First, my apologies to former Rep. Bob Kastenmeier (D- Wis.) for referring to him, inexplicably (all right, the explanation is another senior moment) as William. Second, I need to give yet another nod to more good Members of Congress joining the ranks, prematurely, of the retirees — this time Rep. David Hobson (R-Ohio). Congress is losing too many Members who came to Washington, D.C., to legislate and not just posture. [IMGCAP(1)]
This week in Congress, of course, is dominated by two immediate confrontations: the State Children’s Health Insurance Program and the Foreign Intelligence Surveillance Act. As Roll Call has reported, Republicans are relieved that FISA is moving to center stage, so they can shift the focus from why they are dissing sick and poor children along with hardworking middle-class taxpayers who can’t afford staggering health insurance costs to why Democrats stand with terrorists and against our troops in the field.
No doubt, Republicans have some political traction on FISA, but they should take a deep collective breath before pouncing. The stakes on this issue are very high — getting to the core of conservative principles about unlimited executive power. Giving a blank check to presidents and their operatives to do surveillance without a balance is truly unwise, and not worth a short-term political gain.
On this issue, Congressional Republicans have been too quick to jump on the team bandwagon and support whatever the president and vice president want without offering their own ideas to insure the right balance. And intelligence chief Michael McConnell should be very careful about his own rhetoric on this issue, if he has any concern about maintaining a relationship with the majority in Congress.
As for SCHIP, the White House ought to be sued by Congressional Republicans for political malpractice for its utter mishandling of the children’s health insurance issue — offering a plan that would cut sharply the number of kids getting insurance, allowing the agenda to be framed in terms of getting health insurance to kids and not around the issue of excessive spending, taking on a core Republican constituency, the solid middle class, and trying to promote the theme that this is a Democratic plot to expand government’s role in health care — a plot, apparently, with ringleaders like GOP Sens. Chuck Grassley (Iowa) and Orrin Hatch (Utah) and Georgia Gov. Sonny Perdue. As the great philosopher Casey Stengel would say, “Can’t anybody here play this game?”
The same might be said of GOP presidential candidates former New York Mayor Rudy Giuliani and former Massachusetts Gov. Mitt Romney for jumping all over Sen. Hillary Rodham Clinton (D-N.Y.) for her idea to give every child born in America $5,000 at birth to be set aside in a savings account to pay for college education, and her plan to provide matching funds and tax credits for poor and middle-class people who put some of their own money into individual retirement accounts.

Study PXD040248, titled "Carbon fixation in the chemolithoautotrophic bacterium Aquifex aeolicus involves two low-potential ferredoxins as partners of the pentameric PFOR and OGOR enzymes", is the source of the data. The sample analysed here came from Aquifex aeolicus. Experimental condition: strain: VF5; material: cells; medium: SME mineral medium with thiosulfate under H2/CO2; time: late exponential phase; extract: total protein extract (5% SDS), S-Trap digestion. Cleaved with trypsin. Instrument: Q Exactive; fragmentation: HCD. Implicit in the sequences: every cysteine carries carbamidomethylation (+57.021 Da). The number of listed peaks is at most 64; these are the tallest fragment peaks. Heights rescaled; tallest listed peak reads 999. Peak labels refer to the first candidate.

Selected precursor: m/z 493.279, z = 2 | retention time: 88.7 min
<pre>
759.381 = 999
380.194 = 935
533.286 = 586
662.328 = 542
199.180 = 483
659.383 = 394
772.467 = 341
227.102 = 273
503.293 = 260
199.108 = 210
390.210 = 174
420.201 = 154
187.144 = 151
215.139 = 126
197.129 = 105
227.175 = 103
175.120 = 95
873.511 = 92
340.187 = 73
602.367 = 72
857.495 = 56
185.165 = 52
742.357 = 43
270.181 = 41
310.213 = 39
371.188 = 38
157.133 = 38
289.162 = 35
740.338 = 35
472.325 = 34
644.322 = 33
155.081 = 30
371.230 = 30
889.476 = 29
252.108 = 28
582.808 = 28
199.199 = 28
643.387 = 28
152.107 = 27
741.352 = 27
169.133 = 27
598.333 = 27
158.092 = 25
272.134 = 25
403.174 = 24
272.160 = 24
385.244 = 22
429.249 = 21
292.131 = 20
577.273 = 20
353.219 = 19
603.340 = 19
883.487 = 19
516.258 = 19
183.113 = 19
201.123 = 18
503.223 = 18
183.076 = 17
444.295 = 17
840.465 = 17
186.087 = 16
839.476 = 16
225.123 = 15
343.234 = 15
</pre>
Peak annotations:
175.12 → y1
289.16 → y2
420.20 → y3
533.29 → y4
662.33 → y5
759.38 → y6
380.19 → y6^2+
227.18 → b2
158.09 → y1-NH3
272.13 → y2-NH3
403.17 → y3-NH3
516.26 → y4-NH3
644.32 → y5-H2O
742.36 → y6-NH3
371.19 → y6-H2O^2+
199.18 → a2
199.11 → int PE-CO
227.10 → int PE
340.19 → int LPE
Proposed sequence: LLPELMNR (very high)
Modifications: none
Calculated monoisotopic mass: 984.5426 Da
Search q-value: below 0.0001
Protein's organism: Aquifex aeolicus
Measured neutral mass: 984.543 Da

I understand the impulse for GOP wannabes to bash Clinton at every turn. But to equate these ideas with former Sen. George McGovern’s (D-S.D.) plan to jump-start the economy in 1972 by giving $1,000 to every American is just plain stupid. Take the education plan first. The $5,000 figure is probably too high, and focusing only on money set aside for education is too narrow. But what Clinton is basically proposing is to make all Americans savers, shareholders and stakeholders in America, giving everybody the wherewithal to compete for jobs in the future. What would one call such an idea? Conservative! What would one call knee-jerk opponents of the idea? Not serious.
The best way to go with this notion, in my judgment, is to return to former Sen. Bob Kerrey’s (D-Neb.) great idea from a decade or so ago called “KidSave” — give every newborn $1,000, and then $500 a year for the first five years, put into stock or bond funds in individual accounts that would accumulate with compound interest until retirement. If you take that idea, with a startup cost of $4 billion, and allow up to half the money to be withdrawn at different life cycle points to help with college tuition or a house down payment, we would give a huge boost to savings and make everyone in America an asset holder. KidSave has been supported by a wide range of groups and individuals on the left and the right — even among those staunchly opposed to transforming Social Security into private accounts.
We all gain by enabling every American, including those working people who struggle day to day with no employer-provided pension, to put something significant away for retirement, even if it requires a major incentive paid by the rest of us. This is not a grant — it is a match for those with little slack in their weekly disposable income, willing to sacrifice something themselves for their long-term good. Even in an overloaded Congress, it would be nice to see the Ways and Means and Finance committees hold hearings on these ideas and others like them.
A final point about that overloaded agenda: The Congressional plate is full and overflowing, meaning a very late adjournment — and a requirement that leaders keep their Members in session more days and longer hours if anything is going to get done without cutting too many corners and making a mockery of the regular order. Rank-and-file Members will bitch and moan, but full, five-day weeks ought to be the norm, not the exception, for the rest of the year.
Norman Ornstein is a resident scholar at the American Enterprise Institute.